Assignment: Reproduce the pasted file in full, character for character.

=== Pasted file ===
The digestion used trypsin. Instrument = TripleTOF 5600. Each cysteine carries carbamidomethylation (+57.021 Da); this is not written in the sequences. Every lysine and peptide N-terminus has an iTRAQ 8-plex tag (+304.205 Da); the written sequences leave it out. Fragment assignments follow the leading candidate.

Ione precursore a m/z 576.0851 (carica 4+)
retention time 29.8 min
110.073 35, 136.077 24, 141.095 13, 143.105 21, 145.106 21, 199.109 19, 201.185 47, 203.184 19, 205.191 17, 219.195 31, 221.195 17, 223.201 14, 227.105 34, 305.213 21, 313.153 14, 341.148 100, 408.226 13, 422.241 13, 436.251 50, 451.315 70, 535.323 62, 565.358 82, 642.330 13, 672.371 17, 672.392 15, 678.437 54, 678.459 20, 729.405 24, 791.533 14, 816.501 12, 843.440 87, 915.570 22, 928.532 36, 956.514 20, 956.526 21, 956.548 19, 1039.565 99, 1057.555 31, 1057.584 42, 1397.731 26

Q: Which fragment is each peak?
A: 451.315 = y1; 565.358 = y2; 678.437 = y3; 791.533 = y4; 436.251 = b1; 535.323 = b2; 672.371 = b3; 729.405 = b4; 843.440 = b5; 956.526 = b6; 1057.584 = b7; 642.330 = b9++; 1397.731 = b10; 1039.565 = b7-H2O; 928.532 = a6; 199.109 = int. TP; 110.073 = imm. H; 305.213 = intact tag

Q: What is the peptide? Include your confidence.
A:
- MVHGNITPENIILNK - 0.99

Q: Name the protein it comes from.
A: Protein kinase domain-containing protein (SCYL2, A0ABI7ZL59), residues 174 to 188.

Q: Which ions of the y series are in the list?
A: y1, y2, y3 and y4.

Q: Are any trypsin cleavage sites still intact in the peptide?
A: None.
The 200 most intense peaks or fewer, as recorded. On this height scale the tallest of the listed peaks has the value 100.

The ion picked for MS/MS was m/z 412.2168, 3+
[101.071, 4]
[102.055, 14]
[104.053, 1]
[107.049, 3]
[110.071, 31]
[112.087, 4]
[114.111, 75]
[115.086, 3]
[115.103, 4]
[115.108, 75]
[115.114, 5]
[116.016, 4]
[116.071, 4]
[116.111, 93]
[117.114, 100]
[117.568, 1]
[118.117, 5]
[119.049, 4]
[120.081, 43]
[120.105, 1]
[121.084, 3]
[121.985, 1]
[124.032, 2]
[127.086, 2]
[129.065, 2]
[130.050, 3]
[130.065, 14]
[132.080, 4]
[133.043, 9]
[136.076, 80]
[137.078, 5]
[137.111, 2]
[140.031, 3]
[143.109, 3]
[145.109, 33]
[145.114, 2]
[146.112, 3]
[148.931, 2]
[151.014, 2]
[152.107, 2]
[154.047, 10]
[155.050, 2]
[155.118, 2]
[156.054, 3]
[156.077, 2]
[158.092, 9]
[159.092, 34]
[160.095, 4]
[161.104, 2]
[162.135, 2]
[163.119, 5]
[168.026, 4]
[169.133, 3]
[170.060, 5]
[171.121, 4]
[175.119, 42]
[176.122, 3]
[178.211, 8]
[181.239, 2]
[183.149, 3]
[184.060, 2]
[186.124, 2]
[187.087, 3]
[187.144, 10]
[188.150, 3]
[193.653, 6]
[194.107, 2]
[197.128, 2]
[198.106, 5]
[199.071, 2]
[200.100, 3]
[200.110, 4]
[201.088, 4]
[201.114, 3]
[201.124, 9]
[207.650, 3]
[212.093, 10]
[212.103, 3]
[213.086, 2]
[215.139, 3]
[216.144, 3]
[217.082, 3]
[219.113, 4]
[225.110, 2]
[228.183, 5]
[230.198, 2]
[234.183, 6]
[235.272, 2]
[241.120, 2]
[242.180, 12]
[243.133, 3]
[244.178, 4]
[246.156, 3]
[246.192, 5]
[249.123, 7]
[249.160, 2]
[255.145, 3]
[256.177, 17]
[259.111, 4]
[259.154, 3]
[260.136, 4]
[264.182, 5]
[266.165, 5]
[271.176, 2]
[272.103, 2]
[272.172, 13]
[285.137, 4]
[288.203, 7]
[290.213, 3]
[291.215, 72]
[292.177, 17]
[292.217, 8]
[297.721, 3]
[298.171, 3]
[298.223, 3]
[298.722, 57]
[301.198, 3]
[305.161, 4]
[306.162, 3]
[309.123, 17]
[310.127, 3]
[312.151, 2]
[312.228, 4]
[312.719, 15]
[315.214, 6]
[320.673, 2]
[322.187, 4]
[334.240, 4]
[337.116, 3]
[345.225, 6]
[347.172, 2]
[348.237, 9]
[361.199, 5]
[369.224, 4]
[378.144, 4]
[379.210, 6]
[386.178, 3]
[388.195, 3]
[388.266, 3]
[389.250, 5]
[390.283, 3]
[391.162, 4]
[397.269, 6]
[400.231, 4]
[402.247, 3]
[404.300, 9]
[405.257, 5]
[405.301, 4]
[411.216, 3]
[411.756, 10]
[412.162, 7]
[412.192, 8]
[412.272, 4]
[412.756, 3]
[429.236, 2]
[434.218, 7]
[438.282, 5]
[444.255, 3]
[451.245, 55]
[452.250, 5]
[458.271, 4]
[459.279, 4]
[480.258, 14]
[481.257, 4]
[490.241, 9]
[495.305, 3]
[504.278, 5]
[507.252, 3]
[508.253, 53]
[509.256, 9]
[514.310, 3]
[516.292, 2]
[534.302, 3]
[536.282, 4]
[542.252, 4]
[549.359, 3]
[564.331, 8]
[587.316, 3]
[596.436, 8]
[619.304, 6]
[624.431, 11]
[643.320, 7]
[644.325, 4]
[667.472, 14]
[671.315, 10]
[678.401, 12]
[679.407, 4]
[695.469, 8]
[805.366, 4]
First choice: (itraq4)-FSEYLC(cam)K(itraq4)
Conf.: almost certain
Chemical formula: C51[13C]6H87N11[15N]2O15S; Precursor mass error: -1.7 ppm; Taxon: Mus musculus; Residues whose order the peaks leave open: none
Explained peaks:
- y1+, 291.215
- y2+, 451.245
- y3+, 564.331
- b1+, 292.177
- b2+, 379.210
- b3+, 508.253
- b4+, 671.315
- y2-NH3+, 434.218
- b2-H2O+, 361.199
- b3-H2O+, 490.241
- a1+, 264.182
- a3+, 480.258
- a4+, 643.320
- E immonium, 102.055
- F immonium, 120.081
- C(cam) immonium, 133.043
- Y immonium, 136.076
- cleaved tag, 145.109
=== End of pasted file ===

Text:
The digestion used trypsin. Instrument = TripleTOF 5600. Each cysteine carries carbamidomethylation (+57.021 Da); this is not written in the sequences. Every lysine and peptide N-terminus has an iTRAQ 8-plex tag (+304.205 Da); the written sequences leave it out. Fragment assignments follow the leading candidate.

Ione precursore a m/z 576.0851 (carica 4+)
retention time 29.8 min
110.073 35, 136.077 24, 141.095 13, 143.105 21, 145.106 21, 199.109 19, 201.185 47, 203.184 19, 205.191 17, 219.195 31, 221.195 17, 223.201 14, 227.105 34, 305.213 21, 313.153 14, 341.148 100, 408.226 13, 422.241 13, 436.251 50, 451.315 70, 535.323 62, 565.358 82, 642.330 13, 672.371 17, 672.392 15, 678.437 54, 678.459 20, 729.405 24, 791.533 14, 816.501 12, 843.440 87, 915.570 22, 928.532 36, 956.514 20, 956.526 21, 956.548 19, 1039.565 99, 1057.555 31, 1057.584 42, 1397.731 26

Q: Which fragment is each peak?
A: 451.315 = y1; 565.358 = y2; 678.437 = y3; 791.533 = y4; 436.251 = b1; 535.323 = b2; 672.371 = b3; 729.405 = b4; 843.440 = b5; 956.526 = b6; 1057.584 = b7; 642.330 = b9++; 1397.731 = b10; 1039.565 = b7-H2O; 928.532 = a6; 199.109 = int. TP; 110.073 = imm. H; 305.213 = intact tag

Q: What is the peptide? Include your confidence.
A:
- MVHGNITPENIILNK - 0.99

Q: Name the protein it comes from.
A: Protein kinase domain-containing protein (SCYL2, A0ABI7ZL59), residues 174 to 188.

Q: Which ions of the y series are in the list?
A: y1, y2, y3 and y4.

Q: Are any trypsin cleavage sites still intact in the peptide?
A: None.
The 200 most intense peaks or fewer, as recorded. On this height scale the tallest of the listed peaks has the value 100.

The ion picked for MS/MS was m/z 412.2168, 3+
[101.071, 4]
[102.055, 14]
[104.053, 1]
[107.049, 3]
[110.071, 31]
[112.087, 4]
[114.111, 75]
[115.086, 3]
[115.103, 4]
[115.108, 75]
[115.114, 5]
[116.016, 4]
[116.071, 4]
[116.111, 93]
[117.114, 100]
[117.568, 1]
[118.117, 5]
[119.049, 4]
[120.081, 43]
[120.105, 1]
[121.084, 3]
[121.985, 1]
[124.032, 2]
[127.086, 2]
[129.065, 2]
[130.050, 3]
[130.065, 14]
[132.080, 4]
[133.043, 9]
[136.076, 80]
[137.078, 5]
[137.111, 2]
[140.031, 3]
[143.109, 3]
[145.109, 33]
[145.114, 2]
[146.112, 3]
[148.931, 2]
[151.014, 2]
[152.107, 2]
[154.047, 10]
[155.050, 2]
[155.118, 2]
[156.054, 3]
[156.077, 2]
[158.092, 9]
[159.092, 34]
[160.095, 4]
[161.104, 2]
[162.135, 2]
[163.119, 5]
[168.026, 4]
[169.133, 3]
[170.060, 5]
[171.121, 4]
[175.119, 42]
[176.122, 3]
[178.211, 8]
[181.239, 2]
[183.149, 3]
[184.060, 2]
[186.124, 2]
[187.087, 3]
[187.144, 10]
[188.150, 3]
[193.653, 6]
[194.107, 2]
[197.128, 2]
[198.106, 5]
[199.071, 2]
[200.100, 3]
[200.110, 4]
[201.088, 4]
[201.114, 3]
[201.124, 9]
[207.650, 3]
[212.093, 10]
[212.103, 3]
[213.086, 2]
[215.139, 3]
[216.144, 3]
[217.082, 3]
[219.113, 4]
[225.110, 2]
[228.183, 5]
[230.198, 2]
[234.183, 6]
[235.272, 2]
[241.120, 2]
[242.180, 12]
[243.133, 3]
[244.178, 4]
[246.156, 3]
[246.192, 5]
[249.123, 7]
[249.160, 2]
[255.145, 3]
[256.177, 17]
[259.111, 4]
[259.154, 3]
[260.136, 4]
[264.182, 5]
[266.165, 5]
[271.176, 2]
[272.103, 2]
[272.172, 13]
[285.137, 4]
[288.203, 7]
[290.213, 3]
[291.215, 72]
[292.177, 17]
[292.217, 8]
[297.721, 3]
[298.171, 3]
[298.223, 3]
[298.722, 57]
[301.198, 3]
[305.161, 4]
[306.162, 3]
[309.123, 17]
[310.127, 3]
[312.151, 2]
[312.228, 4]
[312.719, 15]
[315.214, 6]
[320.673, 2]
[322.187, 4]
[334.240, 4]
[337.116, 3]
[345.225, 6]
[347.172, 2]
[348.237, 9]
[361.199, 5]
[369.224, 4]
[378.144, 4]
[379.210, 6]
[386.178, 3]
[388.195, 3]
[388.266, 3]
[389.250, 5]
[390.283, 3]
[391.162, 4]
[397.269, 6]
[400.231, 4]
[402.247, 3]
[404.300, 9]
[405.257, 5]
[405.301, 4]
[411.216, 3]
[411.756, 10]
[412.162, 7]
[412.192, 8]
[412.272, 4]
[412.756, 3]
[429.236, 2]
[434.218, 7]
[438.282, 5]
[444.255, 3]
[451.245, 55]
[452.250, 5]
[458.271, 4]
[459.279, 4]
[480.258, 14]
[481.257, 4]
[490.241, 9]
[495.305, 3]
[504.278, 5]
[507.252, 3]
[508.253, 53]
[509.256, 9]
[514.310, 3]
[516.292, 2]
[534.302, 3]
[536.282, 4]
[542.252, 4]
[549.359, 3]
[564.331, 8]
[587.316, 3]
[596.436, 8]
[619.304, 6]
[624.431, 11]
[643.320, 7]
[644.325, 4]
[667.472, 14]
[671.315, 10]
[678.401, 12]
[679.407, 4]
[695.469, 8]
[805.366, 4]
First choice: (itraq4)-FSEYLC(cam)K(itraq4)
Conf.: almost certain
Chemical formula: C51[13C]6H87N11[15N]2O15S; Precursor mass error: -1.7 ppm; Taxon: Mus musculus; Residues whose order the peaks leave open: none
Explained peaks:
- y1+, 291.215
- y2+, 451.245
- y3+, 564.331
- b1+, 292.177
- b2+, 379.210
- b3+, 508.253
- b4+, 671.315
- y2-NH3+, 434.218
- b2-H2O+, 361.199
- b3-H2O+, 490.241
- a1+, 264.182
- a3+, 480.258
- a4+, 643.320
- E immonium, 102.055
- F immonium, 120.081
- C(cam) immonium, 133.043
- Y immonium, 136.076
- cleaved tag, 145.109